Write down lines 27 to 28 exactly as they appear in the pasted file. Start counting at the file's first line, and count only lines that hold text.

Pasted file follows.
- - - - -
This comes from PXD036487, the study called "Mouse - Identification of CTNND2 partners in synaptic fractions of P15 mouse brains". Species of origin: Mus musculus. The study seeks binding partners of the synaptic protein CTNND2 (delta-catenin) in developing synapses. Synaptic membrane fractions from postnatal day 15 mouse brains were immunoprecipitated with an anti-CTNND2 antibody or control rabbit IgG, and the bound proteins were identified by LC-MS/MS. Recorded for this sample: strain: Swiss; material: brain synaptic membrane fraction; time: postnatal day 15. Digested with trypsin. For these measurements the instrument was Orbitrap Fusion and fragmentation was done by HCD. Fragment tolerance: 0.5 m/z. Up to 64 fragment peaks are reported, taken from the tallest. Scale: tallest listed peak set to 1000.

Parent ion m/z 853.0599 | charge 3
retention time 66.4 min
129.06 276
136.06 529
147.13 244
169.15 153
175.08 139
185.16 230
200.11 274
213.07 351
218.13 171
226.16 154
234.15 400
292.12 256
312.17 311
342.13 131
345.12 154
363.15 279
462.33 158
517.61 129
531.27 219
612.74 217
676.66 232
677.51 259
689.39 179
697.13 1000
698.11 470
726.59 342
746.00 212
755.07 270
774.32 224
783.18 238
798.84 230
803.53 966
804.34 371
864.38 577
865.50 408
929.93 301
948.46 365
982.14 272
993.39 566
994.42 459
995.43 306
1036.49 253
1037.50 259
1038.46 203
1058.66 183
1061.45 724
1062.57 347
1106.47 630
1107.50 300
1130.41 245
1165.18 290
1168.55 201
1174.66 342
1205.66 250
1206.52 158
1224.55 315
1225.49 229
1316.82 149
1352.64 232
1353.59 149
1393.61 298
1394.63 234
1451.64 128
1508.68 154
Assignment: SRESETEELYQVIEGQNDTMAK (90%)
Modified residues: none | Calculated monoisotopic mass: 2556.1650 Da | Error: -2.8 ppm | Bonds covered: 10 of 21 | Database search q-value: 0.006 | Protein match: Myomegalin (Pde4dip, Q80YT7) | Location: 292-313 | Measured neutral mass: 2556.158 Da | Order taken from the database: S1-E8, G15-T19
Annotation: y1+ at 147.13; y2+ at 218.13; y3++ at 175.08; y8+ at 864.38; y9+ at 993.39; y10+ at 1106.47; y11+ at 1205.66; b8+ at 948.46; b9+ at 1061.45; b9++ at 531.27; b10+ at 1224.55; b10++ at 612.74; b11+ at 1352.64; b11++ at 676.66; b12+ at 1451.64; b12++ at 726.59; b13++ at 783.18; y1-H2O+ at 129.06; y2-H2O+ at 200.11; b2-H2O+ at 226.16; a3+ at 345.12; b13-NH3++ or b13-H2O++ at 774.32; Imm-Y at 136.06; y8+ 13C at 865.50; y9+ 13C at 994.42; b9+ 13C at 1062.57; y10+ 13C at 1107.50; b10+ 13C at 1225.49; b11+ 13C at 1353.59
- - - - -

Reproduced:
697.13 1000
698.11 470